As Greg Gamble helped lead Niagara Falls High School to a state championship and national prominence in 2005, Mike MacDonald was the first coach to offer him a scholarship to play college basketball.
Gamble wound up attending the University at Buffalo, and his debut came against MacDonald’s Canisius College team. Gamble started the game and received a standing ovation from the partisan crowd when he fouled out after playing 33 minutes in the UB victory.
Eight years later, MacDonald finally has Gamble on his side.
Gamble entered the coaching ranks this season as an assistant at Medaille College, where MacDonald has been the head coach since 2006.
A former first-team All-Western New York and all-Mid American Conference player, Gamble wasn’t planning to coach when he graduated from UB in 2009.
“I always went back and forth and wrestled with the thought of coaching and never really thought I would be that good of a coach. Sometimes it’s hard to make that transition from being such an intense player, to somebody who has to motivate players,” Gamble said after a recent Medaille practice.
“I really credit my wife (Adriana Viverette-Gamble) with helping me realize I have the gift of motivating people and helping them see the light as far as the game of basketball is concerned.”
Gamble enrolled in the master’s in business administration program at Medaille last fall with plans to pursue a career in athletic administration. He began to entertain the idea of coaching after working as a counselor at Medaille’s youth basketball camp the previous summer.
With no openings on MacDonald’s staff last season, Gamble apprenticed as a graduate assistant under former UB coach Reggie Witherspoon.
“Coach Witherspoon is a great teacher, a great mentor, and he allowed me to see what it was like behind the scenes of the operation,” Gamble said. “I did a lot with (assistant coach Jim Kwitchoff) on scheduling, player academics, things like that.”
Even before UB surprised Gamble and others by firing Witherspoon in March, Gamble had hoped to join the Medaille staff this season.
“Medaille allows me to be more hands-on,” Gamble said. “In addition to coaching, they allow me to do some recruiting, they allow me to watch film on the other teams we are playing.”
MacDonald said, “You could tell he wanted to get on the court. That’s where his passion lies. That’s what he is good at.”
MacDonald first hired Gamble to run a weekly clinic for at-risk youths this past summer at Packard Court Community Center as part of Game Changers, a program sponsored by the Drug Enforcement Administration and local police agencies and coordinated by MacDonald.
“He gave up three hours a week on Friday nights, and it was great for me to be able to see how he interacted with the kids and had a passion for teaching,” MacDonald said. “I knew he was good, but that definitely helped to get a window into seeing him teaching kids. He was outstanding.”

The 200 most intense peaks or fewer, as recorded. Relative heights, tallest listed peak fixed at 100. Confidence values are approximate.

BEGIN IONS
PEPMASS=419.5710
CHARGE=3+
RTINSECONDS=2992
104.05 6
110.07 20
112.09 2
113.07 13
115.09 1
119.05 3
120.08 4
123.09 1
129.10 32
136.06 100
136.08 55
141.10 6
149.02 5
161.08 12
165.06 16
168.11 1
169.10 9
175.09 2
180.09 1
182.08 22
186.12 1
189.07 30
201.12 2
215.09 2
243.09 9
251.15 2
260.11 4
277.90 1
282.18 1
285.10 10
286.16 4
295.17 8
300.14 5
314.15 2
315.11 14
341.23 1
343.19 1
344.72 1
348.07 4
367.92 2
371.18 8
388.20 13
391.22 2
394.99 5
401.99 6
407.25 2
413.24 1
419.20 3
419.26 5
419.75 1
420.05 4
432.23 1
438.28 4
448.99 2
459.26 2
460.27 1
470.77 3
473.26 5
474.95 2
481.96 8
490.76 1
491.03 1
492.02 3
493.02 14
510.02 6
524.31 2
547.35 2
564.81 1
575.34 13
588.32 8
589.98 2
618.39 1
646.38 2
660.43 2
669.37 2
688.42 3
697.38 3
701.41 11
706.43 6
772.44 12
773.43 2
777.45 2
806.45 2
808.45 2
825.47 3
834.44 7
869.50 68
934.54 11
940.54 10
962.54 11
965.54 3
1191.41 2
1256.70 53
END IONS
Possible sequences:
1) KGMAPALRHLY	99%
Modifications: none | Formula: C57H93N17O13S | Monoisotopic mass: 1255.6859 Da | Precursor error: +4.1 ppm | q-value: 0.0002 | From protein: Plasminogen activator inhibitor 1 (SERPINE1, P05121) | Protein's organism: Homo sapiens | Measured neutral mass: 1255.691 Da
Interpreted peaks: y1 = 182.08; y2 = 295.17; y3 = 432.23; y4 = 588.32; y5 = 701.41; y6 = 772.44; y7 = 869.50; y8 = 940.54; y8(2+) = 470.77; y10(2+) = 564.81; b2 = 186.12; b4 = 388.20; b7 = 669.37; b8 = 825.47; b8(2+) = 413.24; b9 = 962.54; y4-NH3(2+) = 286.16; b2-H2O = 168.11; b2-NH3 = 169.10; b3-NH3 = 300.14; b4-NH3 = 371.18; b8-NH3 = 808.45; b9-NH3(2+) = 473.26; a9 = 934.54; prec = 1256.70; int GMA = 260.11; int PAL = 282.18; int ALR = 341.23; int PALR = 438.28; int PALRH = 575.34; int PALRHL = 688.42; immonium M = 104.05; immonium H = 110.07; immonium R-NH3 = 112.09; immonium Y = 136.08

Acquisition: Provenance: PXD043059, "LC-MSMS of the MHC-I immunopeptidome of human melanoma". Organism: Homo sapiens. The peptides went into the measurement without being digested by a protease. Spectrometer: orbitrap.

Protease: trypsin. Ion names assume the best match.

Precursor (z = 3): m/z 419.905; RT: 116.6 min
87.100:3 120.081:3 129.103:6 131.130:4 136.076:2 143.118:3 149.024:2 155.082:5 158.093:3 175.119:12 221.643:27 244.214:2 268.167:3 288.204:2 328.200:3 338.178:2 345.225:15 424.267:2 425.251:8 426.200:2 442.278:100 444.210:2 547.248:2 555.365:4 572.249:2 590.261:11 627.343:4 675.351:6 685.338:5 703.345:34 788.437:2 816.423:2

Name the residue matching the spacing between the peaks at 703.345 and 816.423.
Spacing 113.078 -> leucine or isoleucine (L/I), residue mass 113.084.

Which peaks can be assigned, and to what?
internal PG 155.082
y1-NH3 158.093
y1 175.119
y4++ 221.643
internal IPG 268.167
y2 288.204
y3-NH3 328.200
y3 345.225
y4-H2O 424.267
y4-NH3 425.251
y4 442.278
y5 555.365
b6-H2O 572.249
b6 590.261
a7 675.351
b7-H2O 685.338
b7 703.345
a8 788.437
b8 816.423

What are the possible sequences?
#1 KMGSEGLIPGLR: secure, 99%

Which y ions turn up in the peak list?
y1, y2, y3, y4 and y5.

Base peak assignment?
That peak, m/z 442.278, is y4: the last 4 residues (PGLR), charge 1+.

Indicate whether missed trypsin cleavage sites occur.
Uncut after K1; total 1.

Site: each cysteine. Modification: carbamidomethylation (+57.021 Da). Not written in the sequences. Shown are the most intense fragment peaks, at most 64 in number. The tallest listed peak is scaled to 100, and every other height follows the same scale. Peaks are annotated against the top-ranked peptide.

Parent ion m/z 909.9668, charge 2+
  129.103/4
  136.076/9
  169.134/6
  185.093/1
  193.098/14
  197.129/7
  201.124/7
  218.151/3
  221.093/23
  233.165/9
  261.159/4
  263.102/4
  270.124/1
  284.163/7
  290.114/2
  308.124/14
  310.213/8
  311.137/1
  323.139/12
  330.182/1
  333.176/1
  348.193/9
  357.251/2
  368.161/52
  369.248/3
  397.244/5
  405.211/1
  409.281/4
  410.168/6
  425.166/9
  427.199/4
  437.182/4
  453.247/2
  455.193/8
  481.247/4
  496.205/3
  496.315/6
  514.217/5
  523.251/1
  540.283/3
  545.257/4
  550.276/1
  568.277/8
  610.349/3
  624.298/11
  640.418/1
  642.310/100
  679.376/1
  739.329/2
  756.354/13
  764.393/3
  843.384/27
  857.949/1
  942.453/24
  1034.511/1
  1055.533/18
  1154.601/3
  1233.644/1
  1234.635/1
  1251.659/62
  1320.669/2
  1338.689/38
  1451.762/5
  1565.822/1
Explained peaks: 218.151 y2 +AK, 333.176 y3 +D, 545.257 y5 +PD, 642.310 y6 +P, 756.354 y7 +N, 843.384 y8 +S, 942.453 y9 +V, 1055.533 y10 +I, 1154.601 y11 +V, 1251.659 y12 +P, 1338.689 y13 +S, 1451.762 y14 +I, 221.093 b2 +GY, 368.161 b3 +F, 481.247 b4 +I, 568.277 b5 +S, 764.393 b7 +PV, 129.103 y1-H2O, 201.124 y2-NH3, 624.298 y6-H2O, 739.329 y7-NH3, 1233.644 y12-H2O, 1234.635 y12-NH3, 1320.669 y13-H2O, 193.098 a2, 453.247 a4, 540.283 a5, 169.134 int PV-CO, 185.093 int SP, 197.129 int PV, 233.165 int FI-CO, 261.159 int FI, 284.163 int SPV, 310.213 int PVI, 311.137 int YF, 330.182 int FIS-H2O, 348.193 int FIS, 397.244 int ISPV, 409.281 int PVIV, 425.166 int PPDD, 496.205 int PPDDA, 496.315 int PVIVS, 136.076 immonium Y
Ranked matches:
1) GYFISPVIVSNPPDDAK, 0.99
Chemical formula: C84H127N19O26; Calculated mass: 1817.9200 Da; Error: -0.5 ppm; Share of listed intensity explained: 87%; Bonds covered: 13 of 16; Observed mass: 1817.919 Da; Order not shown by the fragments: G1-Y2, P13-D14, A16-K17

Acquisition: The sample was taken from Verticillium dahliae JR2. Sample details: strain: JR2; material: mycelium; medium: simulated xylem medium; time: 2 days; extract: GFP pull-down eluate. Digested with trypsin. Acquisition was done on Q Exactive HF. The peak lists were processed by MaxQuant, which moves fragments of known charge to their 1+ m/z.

A spot opened up for Gamble at Medaille when former Bishop Timon and Canisius College player Corey Herring left to join the coaching staff at Union College, continuing a trend of Medaille assistants moving up in the coaching profession.
Niagara County Community College men’s basketball coach Bill Beilein, a Newfane native; NCCC women’s basketball coach Nate Beutel, a Sanborn native; and Williamsville South boys basketball coach Gabe Michael all worked for MacDonald at Medaille before becoming head coaches.
“Being around Coach Mac, morally and ethically, how he runs his program,” Beilein said, “if you are able to buy into what he is selling and reteach that in your own system, it is very beneficial.
“Coach Mac has a ton of clout and respect from other coaches, and even though Medaille is a Division III program, you are working for a Division I coach.”
The Mavericks are off to a rocky start in Gamble’s first season, losing their opening four games by a combined 12 points. Medaille began a four-game road stretch Saturday that includes a game at Hilbert College on Wednesday and will host the Knee Center Holiday Tournament on Dec. 30-31 at the Sullivan Center.
“It’s been a learning experience,” Gamble said. “We have a very young team. We have guys who are willing to learn. One of the things that we are missing is leadership. We have people who have the potential to be great leaders, and it’s been a real blessing to try and transfuse what I have inside of me, that desire to win, and try to help these players learn how to win.”
MacDonald said Gamble’s coaching style is similar to his playing style.
“He has great energy in practice, he hustles, he has a loud voice and he’s a very good leader,” MacDonald said. “Greg is a very good communicator, and guys are willing to listen to him.”
Niagara Falls High coach Sal Constantino said Gamble was a player “you hated to play against” and that coaching against him could prove to be just as daunting.
“He had that junkyard dog mentality, and that’s why he was successful,” Constantino said. “It wasn’t his shooting or his ball-handling that got him a scholarship, it was his work ethic and his grind-it-out attitude.
“If he sticks with coaching, as he progresses, and he gets his own team, he will have the type of team that plays like him.”